(CNN) -- Treasure hunters armed with shovels and metal detectors have descended on a sleepy Austrian town in search of up to €5 million ($6.18 million) said to have been buried there by a fraudulent German financial advisor, says ORF, the Austrian broadcasting corporation.
The fortune is believed to have been buried in aluminium cases by Augustine G. in wooded mountainous areas surrounding the small town of Ebbs near the German border, say police.
Augustine, a 52-year-old whose full name has not been officially released by Austrian or German police, was arrested when an amateur archaeologist found a suitcase containing €150,000 ($185,000) and Augustine's passport buried near Innsbruck, the capital of the Tyrol region in the west of Austria.
At his 2002 trial Augustine said the €5 million fortune he had embezzled from investors while working for the BDA bank had been taken by the Italian mafia.
During his trial, German police said they suspected he had hidden the rest of the money because they had determined that he had bought several aluminium cases which they believed he might have used to bury the cash.
Augustine was jailed for the maximum six-years and is now living in Bavaria in Germany.
Investigators have now publicized the case in the hope that Augustine will tell them where the money is buried.
The ploy has failed but it has tempted treasure hunters to travel to Ebbs, population 5,000, and dig in the hope of finding their fortune.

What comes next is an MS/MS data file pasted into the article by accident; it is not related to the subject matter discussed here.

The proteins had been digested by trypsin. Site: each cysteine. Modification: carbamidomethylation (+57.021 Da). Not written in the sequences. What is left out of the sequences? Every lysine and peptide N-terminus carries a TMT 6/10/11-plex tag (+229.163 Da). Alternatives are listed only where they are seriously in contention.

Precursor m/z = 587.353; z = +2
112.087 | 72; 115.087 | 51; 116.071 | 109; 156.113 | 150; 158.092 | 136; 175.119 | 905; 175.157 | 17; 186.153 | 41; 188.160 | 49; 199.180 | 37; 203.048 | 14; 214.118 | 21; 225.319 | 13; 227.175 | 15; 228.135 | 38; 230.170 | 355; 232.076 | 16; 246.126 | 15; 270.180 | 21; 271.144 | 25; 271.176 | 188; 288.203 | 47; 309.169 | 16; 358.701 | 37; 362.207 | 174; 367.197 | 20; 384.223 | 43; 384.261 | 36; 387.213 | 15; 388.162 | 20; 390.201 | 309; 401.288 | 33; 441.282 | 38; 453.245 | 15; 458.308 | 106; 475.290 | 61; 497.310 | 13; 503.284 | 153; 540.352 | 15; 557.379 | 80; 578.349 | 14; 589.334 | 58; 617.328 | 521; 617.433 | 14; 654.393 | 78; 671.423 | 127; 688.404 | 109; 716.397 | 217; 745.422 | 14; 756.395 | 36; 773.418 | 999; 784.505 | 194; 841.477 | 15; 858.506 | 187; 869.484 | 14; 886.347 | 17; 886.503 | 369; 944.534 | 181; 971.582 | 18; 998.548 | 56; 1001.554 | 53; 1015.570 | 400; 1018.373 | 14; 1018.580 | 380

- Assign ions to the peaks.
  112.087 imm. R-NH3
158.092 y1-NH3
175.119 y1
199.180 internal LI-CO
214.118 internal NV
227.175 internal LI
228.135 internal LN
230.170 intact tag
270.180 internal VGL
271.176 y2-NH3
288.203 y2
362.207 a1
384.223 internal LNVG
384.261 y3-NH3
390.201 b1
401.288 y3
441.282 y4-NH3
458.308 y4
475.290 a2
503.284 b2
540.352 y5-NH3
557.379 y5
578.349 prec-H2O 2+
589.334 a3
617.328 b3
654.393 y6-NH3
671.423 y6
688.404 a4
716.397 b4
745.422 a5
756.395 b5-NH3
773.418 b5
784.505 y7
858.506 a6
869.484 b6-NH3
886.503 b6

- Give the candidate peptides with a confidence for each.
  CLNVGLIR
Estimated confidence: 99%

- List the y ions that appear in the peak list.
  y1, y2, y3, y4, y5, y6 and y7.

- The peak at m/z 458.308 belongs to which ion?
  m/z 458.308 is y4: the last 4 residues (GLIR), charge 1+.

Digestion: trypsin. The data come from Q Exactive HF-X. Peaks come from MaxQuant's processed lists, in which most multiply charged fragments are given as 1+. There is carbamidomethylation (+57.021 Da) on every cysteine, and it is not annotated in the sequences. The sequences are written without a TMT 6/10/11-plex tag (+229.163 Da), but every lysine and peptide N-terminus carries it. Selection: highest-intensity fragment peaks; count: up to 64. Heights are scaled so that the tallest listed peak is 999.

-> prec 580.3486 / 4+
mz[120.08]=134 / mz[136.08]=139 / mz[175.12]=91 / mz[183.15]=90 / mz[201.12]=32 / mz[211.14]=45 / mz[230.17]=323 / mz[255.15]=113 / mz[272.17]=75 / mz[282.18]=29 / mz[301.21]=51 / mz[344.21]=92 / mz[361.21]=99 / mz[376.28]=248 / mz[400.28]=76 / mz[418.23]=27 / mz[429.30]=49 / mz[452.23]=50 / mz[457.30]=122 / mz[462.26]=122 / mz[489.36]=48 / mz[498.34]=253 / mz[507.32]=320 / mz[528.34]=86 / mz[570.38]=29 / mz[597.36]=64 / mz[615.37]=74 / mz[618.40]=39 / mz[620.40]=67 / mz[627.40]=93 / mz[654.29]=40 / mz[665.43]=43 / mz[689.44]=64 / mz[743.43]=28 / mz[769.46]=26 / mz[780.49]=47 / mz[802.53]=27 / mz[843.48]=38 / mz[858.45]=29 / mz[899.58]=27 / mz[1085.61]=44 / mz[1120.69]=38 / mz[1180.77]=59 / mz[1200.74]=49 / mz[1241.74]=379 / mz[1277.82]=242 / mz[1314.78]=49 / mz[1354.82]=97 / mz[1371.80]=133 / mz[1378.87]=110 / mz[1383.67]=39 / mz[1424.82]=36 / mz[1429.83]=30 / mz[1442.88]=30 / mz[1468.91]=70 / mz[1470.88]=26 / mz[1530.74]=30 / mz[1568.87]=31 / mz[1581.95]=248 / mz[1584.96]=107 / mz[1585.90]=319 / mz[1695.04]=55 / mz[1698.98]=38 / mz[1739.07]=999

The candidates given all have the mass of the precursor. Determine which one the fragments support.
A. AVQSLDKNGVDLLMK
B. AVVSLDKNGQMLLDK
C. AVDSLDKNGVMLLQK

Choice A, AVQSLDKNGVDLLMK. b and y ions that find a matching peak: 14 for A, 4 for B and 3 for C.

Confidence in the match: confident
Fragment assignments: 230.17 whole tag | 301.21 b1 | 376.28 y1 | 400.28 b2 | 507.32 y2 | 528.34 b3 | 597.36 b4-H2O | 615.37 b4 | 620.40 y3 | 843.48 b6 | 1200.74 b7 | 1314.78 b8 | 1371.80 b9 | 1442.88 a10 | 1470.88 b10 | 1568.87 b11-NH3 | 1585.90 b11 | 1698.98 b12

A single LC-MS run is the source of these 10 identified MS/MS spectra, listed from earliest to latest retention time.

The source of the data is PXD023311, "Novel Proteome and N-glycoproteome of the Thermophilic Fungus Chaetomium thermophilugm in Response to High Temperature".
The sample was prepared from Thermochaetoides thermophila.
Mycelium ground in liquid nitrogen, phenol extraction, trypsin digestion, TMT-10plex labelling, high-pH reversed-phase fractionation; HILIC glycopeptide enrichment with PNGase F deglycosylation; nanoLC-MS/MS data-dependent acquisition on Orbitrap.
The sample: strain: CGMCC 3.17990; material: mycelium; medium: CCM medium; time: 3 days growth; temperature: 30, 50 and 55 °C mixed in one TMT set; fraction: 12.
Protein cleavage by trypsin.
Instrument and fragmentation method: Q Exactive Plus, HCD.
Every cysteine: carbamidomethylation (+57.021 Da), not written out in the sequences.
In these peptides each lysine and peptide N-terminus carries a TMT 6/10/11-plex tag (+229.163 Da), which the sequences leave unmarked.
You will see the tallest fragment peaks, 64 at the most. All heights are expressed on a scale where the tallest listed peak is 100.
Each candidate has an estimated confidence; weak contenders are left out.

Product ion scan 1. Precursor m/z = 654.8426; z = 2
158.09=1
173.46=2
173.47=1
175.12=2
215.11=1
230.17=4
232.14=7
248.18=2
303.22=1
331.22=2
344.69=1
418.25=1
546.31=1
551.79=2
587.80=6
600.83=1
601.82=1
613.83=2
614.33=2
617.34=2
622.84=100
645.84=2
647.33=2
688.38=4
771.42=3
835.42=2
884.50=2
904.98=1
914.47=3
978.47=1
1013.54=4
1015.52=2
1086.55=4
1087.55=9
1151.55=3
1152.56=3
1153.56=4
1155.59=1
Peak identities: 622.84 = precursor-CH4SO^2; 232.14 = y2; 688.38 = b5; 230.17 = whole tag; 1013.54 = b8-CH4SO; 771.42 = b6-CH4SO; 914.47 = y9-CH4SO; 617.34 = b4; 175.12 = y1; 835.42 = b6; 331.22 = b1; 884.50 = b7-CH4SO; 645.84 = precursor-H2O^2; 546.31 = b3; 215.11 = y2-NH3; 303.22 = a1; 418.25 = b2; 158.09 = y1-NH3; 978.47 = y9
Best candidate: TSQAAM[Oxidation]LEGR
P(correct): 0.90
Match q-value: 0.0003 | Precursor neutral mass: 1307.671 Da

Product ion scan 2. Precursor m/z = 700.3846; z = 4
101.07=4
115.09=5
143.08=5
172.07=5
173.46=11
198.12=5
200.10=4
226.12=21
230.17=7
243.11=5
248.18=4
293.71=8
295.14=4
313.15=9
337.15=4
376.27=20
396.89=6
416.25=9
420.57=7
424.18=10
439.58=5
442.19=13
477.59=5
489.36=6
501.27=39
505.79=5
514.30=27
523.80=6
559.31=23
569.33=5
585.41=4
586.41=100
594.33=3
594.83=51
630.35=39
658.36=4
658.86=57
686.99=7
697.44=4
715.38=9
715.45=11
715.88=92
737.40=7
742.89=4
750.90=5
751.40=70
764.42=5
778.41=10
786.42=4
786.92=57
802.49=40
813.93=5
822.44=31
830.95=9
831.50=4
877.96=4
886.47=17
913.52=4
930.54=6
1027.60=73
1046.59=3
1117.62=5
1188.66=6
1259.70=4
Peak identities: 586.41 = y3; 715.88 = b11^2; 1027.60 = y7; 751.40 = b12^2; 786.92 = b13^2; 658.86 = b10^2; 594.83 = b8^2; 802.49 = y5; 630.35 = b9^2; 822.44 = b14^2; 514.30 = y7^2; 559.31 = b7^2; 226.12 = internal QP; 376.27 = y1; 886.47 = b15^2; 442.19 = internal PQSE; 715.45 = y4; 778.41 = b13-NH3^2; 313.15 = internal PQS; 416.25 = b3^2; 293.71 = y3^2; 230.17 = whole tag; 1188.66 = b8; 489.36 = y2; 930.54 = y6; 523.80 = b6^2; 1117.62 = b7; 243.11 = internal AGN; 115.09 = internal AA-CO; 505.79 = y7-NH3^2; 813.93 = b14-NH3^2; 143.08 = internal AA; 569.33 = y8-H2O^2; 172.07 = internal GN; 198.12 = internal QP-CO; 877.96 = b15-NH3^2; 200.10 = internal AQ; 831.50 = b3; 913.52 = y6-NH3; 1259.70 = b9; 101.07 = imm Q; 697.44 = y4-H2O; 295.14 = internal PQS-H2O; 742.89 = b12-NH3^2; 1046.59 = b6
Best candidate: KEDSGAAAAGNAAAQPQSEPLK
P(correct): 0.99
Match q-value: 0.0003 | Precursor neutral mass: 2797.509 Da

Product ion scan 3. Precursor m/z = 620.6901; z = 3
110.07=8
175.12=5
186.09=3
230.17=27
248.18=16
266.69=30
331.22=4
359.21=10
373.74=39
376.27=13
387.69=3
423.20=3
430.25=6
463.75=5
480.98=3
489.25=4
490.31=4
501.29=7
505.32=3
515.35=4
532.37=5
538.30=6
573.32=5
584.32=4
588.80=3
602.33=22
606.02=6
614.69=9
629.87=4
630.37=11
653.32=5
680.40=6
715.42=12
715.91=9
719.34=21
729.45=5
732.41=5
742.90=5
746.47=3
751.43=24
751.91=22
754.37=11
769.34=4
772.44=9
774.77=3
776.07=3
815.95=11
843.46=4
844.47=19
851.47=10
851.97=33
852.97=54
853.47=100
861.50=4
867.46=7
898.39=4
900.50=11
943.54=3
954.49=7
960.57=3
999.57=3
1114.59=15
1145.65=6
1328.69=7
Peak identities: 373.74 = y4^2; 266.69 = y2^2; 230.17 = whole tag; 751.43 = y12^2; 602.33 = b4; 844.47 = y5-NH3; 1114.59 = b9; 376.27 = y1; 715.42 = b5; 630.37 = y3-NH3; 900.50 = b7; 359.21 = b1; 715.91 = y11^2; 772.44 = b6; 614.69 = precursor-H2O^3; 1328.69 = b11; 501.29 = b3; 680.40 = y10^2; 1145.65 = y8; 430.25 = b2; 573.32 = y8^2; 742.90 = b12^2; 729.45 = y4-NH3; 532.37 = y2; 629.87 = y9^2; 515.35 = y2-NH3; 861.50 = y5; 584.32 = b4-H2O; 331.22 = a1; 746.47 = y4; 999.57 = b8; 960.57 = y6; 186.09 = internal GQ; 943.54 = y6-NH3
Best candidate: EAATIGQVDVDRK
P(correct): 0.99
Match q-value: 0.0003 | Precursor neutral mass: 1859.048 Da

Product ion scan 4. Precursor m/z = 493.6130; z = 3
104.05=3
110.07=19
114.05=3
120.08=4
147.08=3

Austrian law allows treasure hunters to keep 10 percent of any banknotes they find.
The DBA Bank has also said that anyone who finds the €5 million will be rewarded €660,000 ($815,000).
Jurgen Pettinger, an ORF correspondent based in Innsbruck, told CNN: "When (Augustine) was released from prison BDA hired private detectives who followed him into the woods... it sounds a little crazy, but that's what happened. No one knows the exact amount of money buried."
Augustine told police after his release in 2008 that he had managed to convince Mafia bosses to pay him back €100,000.
The banknotes he handed over to investigators were moldy and wet, according to investigators, Pettinger said.
The treasure hunters at the site include locals, and more people are expected to converge on the area as the story spreads.
"They need to have a lot of luck to find the money, the police told me. There are many locals going there to look and I think in the next days more people will come to look for money. I think some will come from Germany also," Pettinger said.
While treasure hunters will be keeping their fingers crossed, Ebbs may benefit from an influx of visitors. The local tourist office is already planning an official tourist trail, Pettinger said.